This congress calls on the leaders and peoples of the states formerly known as Yugoslavia to cease their active hostilities and seek to resolve their religious and nationalistic differences through peaceful political means.
Cultural and ethnic diversity is a source of strength within society when differences are mediated by political processes. Such diversity and process are characteristic of the European democratic state. Alternative means of resolving conflict are unworkable, unacceptable, and impoverishing to the richness of society.
Realising the need to prevent conflict we support the decision in July 1992 by the summit meeting of the Conference on Security and Co-operation in Europe (CSCE) to appoint a High Commissioner on National Minorities. We urge this appointment is made quickly and adequate resources made available to enable the duties of the High Commissioner to be carried out effectively.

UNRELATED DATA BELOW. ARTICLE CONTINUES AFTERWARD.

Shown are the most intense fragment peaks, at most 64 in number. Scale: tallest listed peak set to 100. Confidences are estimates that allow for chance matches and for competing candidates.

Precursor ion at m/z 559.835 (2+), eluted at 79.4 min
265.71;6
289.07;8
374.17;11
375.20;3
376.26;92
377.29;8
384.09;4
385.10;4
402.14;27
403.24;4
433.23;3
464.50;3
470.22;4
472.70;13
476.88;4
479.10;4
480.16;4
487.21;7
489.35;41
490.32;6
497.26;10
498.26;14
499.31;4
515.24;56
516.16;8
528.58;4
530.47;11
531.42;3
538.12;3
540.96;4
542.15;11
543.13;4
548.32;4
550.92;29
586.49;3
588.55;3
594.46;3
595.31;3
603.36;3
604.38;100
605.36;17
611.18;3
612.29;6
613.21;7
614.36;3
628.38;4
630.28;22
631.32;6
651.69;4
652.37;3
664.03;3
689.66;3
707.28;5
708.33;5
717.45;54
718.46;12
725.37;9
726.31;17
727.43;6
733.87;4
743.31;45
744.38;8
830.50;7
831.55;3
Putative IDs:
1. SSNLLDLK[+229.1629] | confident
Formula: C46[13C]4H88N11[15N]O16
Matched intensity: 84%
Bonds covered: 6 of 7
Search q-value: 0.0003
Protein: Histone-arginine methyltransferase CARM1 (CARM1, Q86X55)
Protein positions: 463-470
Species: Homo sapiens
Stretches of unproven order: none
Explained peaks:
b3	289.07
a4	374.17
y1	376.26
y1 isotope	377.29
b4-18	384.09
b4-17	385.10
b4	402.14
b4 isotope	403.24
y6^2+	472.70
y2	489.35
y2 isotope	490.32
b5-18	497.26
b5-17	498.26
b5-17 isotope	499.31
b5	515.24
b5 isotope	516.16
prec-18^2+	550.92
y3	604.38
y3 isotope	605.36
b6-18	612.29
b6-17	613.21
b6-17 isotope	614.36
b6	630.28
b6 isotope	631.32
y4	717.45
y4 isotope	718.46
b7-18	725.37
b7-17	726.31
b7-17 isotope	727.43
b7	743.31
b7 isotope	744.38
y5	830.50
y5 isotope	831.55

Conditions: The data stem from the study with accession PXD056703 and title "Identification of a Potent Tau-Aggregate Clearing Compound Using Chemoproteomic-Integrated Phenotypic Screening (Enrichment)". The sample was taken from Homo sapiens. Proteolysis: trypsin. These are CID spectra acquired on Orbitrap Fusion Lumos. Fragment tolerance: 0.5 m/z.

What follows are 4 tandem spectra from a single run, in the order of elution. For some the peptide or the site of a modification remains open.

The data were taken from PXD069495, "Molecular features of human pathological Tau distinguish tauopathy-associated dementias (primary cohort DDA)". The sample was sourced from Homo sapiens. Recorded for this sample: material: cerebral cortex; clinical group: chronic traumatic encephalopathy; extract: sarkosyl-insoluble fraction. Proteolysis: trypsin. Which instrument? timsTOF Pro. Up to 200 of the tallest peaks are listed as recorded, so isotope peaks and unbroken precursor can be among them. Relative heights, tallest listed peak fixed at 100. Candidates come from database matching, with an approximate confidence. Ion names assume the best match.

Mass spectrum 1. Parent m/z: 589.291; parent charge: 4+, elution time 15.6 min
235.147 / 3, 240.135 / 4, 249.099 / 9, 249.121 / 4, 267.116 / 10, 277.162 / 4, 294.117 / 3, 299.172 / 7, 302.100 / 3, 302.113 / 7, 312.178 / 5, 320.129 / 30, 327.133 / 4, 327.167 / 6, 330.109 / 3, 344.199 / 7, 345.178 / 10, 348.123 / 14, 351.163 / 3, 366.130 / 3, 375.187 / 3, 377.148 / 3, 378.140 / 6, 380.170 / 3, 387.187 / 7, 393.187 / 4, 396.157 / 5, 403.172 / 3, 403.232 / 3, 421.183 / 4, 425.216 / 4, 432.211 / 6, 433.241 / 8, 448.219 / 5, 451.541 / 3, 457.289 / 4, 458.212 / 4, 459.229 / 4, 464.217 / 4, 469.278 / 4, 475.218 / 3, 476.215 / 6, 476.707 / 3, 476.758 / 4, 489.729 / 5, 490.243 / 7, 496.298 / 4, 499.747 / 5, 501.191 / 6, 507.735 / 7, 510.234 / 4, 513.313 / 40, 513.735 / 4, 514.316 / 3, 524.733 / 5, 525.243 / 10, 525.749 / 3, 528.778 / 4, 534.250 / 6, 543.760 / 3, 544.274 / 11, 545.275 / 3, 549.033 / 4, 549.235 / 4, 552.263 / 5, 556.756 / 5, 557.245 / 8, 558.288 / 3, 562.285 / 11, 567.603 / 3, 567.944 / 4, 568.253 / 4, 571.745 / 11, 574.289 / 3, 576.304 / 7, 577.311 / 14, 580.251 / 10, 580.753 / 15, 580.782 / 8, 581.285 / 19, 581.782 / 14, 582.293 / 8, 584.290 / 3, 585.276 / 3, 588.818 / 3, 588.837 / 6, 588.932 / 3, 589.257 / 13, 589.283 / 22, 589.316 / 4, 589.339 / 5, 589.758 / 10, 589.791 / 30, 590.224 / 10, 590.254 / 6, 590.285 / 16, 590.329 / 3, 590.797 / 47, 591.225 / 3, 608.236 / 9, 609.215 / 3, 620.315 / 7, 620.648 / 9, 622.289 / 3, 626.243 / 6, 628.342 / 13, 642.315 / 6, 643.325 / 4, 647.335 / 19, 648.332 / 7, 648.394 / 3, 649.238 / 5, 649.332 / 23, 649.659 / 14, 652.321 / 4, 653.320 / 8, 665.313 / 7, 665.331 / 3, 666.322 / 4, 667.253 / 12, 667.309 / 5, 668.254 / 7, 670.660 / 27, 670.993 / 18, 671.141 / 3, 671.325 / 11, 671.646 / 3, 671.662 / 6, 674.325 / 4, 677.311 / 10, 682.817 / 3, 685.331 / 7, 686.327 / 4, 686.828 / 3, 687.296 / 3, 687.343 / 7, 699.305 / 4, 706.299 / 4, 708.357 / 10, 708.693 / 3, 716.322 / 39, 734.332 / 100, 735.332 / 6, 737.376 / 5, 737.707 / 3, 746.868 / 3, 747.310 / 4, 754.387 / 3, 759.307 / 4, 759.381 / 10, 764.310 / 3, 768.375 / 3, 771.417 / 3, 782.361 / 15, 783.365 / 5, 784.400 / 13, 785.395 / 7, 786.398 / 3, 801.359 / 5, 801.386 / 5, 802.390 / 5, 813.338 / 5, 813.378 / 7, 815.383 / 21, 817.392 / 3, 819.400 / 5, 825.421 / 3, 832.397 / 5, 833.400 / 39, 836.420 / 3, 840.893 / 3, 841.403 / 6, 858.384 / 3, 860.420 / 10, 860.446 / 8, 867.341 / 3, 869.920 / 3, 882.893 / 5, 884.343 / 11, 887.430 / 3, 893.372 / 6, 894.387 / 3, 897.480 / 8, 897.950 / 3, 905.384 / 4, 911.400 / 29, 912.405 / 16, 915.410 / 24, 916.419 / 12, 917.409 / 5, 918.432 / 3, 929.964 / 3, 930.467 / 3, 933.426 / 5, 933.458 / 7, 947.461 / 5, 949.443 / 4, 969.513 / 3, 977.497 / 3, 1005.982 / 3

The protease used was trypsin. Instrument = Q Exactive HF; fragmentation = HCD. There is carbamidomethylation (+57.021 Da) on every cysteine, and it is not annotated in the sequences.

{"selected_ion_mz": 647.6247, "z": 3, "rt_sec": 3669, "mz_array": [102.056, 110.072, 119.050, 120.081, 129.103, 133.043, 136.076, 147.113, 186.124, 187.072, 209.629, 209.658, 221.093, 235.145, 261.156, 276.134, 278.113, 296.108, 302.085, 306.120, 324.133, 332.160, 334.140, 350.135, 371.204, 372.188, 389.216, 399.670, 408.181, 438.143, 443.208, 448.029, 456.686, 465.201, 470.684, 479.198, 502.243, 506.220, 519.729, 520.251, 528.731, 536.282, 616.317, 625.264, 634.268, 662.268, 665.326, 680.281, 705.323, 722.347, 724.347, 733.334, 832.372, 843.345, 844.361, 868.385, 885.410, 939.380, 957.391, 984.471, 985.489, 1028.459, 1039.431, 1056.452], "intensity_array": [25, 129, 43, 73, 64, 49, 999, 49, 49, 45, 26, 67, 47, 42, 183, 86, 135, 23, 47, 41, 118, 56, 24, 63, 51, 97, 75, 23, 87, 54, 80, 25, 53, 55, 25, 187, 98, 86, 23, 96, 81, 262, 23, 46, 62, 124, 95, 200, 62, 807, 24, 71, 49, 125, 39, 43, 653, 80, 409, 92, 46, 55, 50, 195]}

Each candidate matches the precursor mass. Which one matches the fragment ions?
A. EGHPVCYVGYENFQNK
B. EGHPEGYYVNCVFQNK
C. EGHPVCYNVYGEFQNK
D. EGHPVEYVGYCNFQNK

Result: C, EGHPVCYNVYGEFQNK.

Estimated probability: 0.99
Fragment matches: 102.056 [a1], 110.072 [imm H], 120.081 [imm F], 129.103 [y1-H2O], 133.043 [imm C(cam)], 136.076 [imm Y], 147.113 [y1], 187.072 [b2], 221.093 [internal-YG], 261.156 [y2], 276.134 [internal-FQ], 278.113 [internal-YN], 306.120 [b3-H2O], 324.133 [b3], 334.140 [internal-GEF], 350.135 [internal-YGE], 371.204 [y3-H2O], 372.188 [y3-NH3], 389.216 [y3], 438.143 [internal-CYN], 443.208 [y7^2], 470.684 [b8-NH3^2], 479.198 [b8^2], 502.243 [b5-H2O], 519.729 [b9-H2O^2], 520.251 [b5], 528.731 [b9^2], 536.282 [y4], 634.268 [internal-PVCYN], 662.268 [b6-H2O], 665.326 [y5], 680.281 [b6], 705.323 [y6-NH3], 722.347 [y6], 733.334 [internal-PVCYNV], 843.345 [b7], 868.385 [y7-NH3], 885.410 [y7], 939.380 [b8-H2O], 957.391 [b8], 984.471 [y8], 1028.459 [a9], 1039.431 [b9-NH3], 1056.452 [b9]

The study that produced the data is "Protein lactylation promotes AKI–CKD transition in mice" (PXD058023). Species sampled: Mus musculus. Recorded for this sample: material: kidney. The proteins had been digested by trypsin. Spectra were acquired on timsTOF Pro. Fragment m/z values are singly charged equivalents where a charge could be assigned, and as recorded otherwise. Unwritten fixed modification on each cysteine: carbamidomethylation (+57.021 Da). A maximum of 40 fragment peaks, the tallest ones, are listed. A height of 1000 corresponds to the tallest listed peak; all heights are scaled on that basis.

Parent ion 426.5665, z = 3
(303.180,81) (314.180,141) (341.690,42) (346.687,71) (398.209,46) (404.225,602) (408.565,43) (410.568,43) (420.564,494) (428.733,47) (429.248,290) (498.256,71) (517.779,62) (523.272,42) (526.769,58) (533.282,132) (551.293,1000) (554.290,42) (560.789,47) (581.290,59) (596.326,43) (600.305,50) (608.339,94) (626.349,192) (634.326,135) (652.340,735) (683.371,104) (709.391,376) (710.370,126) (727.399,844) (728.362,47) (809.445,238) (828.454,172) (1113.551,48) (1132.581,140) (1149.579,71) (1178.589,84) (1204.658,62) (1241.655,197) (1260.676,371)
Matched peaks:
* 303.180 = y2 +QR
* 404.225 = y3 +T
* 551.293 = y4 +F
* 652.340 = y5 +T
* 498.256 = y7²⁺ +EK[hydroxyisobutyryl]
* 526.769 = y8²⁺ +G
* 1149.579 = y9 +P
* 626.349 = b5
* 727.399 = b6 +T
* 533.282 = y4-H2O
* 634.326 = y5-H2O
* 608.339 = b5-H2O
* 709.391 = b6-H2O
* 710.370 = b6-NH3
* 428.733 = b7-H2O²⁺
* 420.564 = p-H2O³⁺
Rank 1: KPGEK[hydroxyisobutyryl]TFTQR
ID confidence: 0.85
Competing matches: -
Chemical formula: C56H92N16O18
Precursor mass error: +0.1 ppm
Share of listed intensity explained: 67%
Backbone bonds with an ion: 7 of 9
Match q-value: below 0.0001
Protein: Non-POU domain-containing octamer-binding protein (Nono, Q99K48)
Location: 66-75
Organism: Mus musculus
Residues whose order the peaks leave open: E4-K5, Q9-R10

We also draw attention to the fact that the armed conflict could probably have been prevented had the UNO implemented the articles of its charter which provide for permanent UN stand-by forces (1) (as distinct from the improvised “peace-keeping” forces”) and their control by the UN Military Staff Committee (2), as recommended in the Palme Report on international security. (3) these proposals have been further developed in the resolution passed by one of the working parties of the IHEU Peace Conference in Zutphen.
We thus urge the UNO to ensure the effective implementation of these articles (if necessary in a modified form), to enforce international law impartially and prevent international or ethnic tension from leading to armed conflict.
IHEU congress 1992
'Balkan conflict and national minorities (1992)', Humanists International, World Humanist Congress, Amsterdam, Netherlands, 1992